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Discussion Starter #1
I have quick question for you guys who know the answer or experienced same problem before. I have 2002 Beetle 2.0GL with 5 speed auto transmission. Everything was fine until yesterday. I was driving on I-95 with like 65mph. Suddenly traffic slowed down and I had to slowed down too. When my speed down to the 35mph, engine light turned on and transmission shifted the gear to 2nd by itself. Then I pushed the accelerator and car won't shifted to next gear. I slowed down and parked the car to the emergency lane and turned the engine off. I started the engine again but engine light was still on. After I put the transmission to D and started to drive but it wouldn't shift. RPM goes to 5000 but it doesn't shift to next gear. Basically it stuck on second gear. If I push the accelerator up to the 4000 rpm and take foot off accelerator then it shifts. Right now I'm really not sure what the problem is. Transmission, sensor, valves?
 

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I have quick question for you guys who know the answer or experienced same problem before. I have 2002 Beetle 2.0GL with 5 speed auto transmission. Everything was fine until yesterday. I was driving on I-95 with like 65mph. Suddenly traffic slowed down and I had to slowed down too. When my speed down to the 35mph, engine light turned on and transmission shifted the gear to 2nd by itself. Then I pushed the accelerator and car won't shifted to next gear. I slowed down and parked the car to the emergency lane and turned the engine off. I started the engine again but engine light was still on. After I put the transmission to D and started to drive but it wouldn't shift. RPM goes to 5000 but it doesn't shift to next gear. Basically it stuck on second gear. If I push the accelerator up to the 4000 rpm and take foot off accelerator then it shifts. Right now I'm really not sure what the problem is. Transmission, sensor, valves?
Unfortunately a very common problem with the earlier VW Automatics. More than likely it is your valve body. It provides line pressure to the transmission and clutches to shift gears. It has a very high failure rate and VW actually did extend the warranty on the automatic transmissions. You may want to check with the VW dealer to see if yours would qualify. A valve body replacement is around $1700 dollars. Sometime it is better to just find a good rebuilt transmission and replace the whole thing rather than just the valve body.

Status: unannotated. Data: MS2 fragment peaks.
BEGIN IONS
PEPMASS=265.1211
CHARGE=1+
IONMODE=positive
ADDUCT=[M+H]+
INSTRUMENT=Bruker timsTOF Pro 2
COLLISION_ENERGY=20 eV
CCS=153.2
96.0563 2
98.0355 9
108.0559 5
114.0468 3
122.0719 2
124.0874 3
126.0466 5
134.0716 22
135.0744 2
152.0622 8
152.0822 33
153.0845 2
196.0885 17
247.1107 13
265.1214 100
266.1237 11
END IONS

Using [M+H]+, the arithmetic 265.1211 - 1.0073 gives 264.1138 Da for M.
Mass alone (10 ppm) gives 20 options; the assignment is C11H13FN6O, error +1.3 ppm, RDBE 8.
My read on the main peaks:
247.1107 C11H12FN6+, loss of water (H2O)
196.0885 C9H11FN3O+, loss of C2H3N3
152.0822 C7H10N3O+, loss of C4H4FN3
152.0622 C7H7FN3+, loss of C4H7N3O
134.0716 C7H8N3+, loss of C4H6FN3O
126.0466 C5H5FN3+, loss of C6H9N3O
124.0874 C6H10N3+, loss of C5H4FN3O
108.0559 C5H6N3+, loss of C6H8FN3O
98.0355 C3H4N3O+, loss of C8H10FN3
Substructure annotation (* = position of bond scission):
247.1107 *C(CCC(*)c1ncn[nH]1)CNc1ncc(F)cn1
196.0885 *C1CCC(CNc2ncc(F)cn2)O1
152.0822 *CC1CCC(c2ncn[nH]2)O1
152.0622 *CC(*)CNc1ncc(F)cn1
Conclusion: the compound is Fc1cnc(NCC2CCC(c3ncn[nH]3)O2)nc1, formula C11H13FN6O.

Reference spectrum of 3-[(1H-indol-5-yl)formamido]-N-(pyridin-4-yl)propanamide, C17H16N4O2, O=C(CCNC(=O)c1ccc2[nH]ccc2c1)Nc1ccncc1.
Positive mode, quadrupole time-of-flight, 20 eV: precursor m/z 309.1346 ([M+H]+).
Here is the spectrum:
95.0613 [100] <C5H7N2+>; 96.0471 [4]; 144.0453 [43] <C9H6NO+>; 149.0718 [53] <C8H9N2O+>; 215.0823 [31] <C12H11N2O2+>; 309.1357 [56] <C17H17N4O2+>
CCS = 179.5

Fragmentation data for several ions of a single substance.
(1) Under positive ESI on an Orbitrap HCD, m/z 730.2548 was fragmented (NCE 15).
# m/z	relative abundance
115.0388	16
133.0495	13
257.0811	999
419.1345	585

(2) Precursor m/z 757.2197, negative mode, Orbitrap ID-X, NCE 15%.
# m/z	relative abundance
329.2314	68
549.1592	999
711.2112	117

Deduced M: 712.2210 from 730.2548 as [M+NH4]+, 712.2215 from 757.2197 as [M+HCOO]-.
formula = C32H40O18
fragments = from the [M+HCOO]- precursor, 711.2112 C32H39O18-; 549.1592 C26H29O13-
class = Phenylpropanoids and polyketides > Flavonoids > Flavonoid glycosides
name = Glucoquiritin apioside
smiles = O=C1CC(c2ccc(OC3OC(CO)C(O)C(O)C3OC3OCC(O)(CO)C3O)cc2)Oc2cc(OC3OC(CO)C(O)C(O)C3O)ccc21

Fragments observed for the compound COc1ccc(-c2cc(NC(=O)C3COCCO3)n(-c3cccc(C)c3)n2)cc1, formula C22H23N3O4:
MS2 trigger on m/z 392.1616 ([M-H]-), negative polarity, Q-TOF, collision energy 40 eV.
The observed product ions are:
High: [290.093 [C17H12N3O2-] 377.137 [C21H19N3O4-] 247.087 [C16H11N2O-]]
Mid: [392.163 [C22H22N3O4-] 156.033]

Good Luck and I hope you get your car running again real soon.
 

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Here is an interesting fact I picked up on Wikipedia:

The Volkswagen 01M transmission is a hydraulic four-speed automatic transmission, developed in-house by Volkswagen, and deployed in Cabrio, Jetta, Golf, GTI, New Beetle, and transverse engine Passat cars manufactured between 1995 and 2002.

It is an electronically controlled based transmission with a lockup torque converter. It does not have provision for a dipstick. VW determined that the dipstick and fill might invite owners to introduce wrong or inferior fluid. Some areas of failure on this transmission include damage to plastic internals due to fluid over-temperature conditions, internal fluid pressure leaks from torn piston diaphragms, worn bores for solenoids in valve body, and the resulting worn clutches and bands. This transmission has a separate oil for the differential than for the transmission, so there are two fluid levels to check.

The shifting of this transmission is controlled by the transmission control computer. This computer is located under the back seat on Volkswagen Golf Mk3 /Jetta models, under the right side dashboard cover on Volkswagen New Beetle models, and in the wiper area plenum on other Volkswagen Golf Mk4/Jetta models. After about 10 years, the resistance in the wires and/or connectors grows. The additional resistance prevents the computer from reading the faint pulses from the transmission speed sensors. This causes the transmission to go to "fail safe" mode. This mode keeps the transmission in second gear and the gear indicator in the instrument panel indicates all gears are selected simultaneously.
 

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Discussion Starter #6
oh no! im sorry to hear that! :/ im having transmission problems myself
I'm sorry to hear that your's too. It's not the only problem I had in 3 years unfortunately. Love my Bug but cost me a lot to fix it. Probably I won't buy Volkswagen again. What is your problem?